Anchored by Jake Tapper, The Lead airs at 4 p.m. ET on CNN.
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The House and Senate approved a deal late Wednesday night to reopen the government and avert a potential economic crisis. In the house, 87 Republicans voted to approve the deal. One of them, Rep. Aaron Schock, R-Illinois, sat down with CNN's Jake Tapper to explain why he supported the bill.
With the Senate set to vote on a deal to end the partial government shutdown and avert a possible U.S. default, Jake Tapper talks with former Bush Campaign Spokesperson Jennifer Millerwise Dyck, Washington Bureau Chief for USA Today Susan Page and CNN Commentator Paul Begala about who has come out on top and who slipped in the shutdown fight.
As the Senate deal to end the partial government shutdown and extend the nation’s borrowing authority comes to a vote Wednesday evening, North Carolina just cut off federally funded welfare checks - leaving 20,000 people, mostly children, without monthly benefits – in a move that’s being blamed on the brinkmanship in Washington over the shutdown.
In the wake of a Senate-brokered compromise that would end the partial government shutdown that furloughed over 800,000 federal employees, Rep. Mick Mulvaney said the 16-day closure “was worth having the fight” over President Barack Obama’s signature health care law.
“We believe what we did is right,” Mulvaney told CNN’s Jake Tapper. “You have to believe that good policy is good politics. If not, you might as well go home.”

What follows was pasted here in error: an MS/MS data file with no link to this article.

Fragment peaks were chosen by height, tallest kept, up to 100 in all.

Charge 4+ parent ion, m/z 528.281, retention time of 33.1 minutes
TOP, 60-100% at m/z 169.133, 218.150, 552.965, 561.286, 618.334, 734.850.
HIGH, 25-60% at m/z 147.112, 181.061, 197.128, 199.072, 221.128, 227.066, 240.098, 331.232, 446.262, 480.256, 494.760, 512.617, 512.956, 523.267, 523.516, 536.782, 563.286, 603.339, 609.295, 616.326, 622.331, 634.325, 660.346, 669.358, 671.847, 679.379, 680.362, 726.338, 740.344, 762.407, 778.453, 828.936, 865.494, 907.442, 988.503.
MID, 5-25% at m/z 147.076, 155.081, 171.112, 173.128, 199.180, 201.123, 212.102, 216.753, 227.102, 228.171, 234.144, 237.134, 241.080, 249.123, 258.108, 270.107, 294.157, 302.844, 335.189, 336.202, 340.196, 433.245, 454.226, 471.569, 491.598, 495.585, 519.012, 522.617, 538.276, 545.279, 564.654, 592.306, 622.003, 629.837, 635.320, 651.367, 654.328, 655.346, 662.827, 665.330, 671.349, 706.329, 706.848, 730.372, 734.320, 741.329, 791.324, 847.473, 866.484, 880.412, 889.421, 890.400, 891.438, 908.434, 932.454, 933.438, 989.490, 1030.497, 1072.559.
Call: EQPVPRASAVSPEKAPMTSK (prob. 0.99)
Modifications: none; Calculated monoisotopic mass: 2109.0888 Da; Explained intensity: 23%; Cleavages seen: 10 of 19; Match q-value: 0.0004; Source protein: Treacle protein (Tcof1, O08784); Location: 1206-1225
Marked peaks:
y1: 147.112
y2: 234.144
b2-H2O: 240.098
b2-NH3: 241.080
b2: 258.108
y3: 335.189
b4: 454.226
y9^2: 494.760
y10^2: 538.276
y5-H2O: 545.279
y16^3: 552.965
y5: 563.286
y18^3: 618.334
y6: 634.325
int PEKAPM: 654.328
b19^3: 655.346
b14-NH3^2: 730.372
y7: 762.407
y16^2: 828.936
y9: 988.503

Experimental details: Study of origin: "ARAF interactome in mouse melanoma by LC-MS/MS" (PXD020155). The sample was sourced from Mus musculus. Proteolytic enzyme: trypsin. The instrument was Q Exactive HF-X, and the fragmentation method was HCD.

Mulvaney also said that he believes John Boehner’s job as Speaker of the House is safe, even after a failed Tuesday vote to pass a House measure that would both fund the government and delay the implementation of the individual mandate for a year. Rather than fault Boehner, the South Carolina Republican said his conservative colleagues deserve the blame for the proposal being scrapped.
“No one blames him for this,” Mulvaney said. “We could not get him the votes. That was our failure. This wasn’t the Speaker’s fault.”
Sen. Chuck Schumer, D-New York, told CNN’s Jake Tapper on Wednesday that the Senate-brokered compromise to reopen the government and delay the debt ceiling shows that conservative intransigence won’t be able to net concessions from President Barack Obama or Democratic leaders in Congress.
“Mainstream Republicans realize the politics of confrontation and reckless brinksmanship won’t work,” Schumer said.
Praising the president and leaders of his caucus, the third-ranking Democrat in the Senate said of Obama, Sen. Harry Reid, and others that “no one blinked at any one point” in the face of Republican demands to defund or delay the implementation of the Affordable Care Act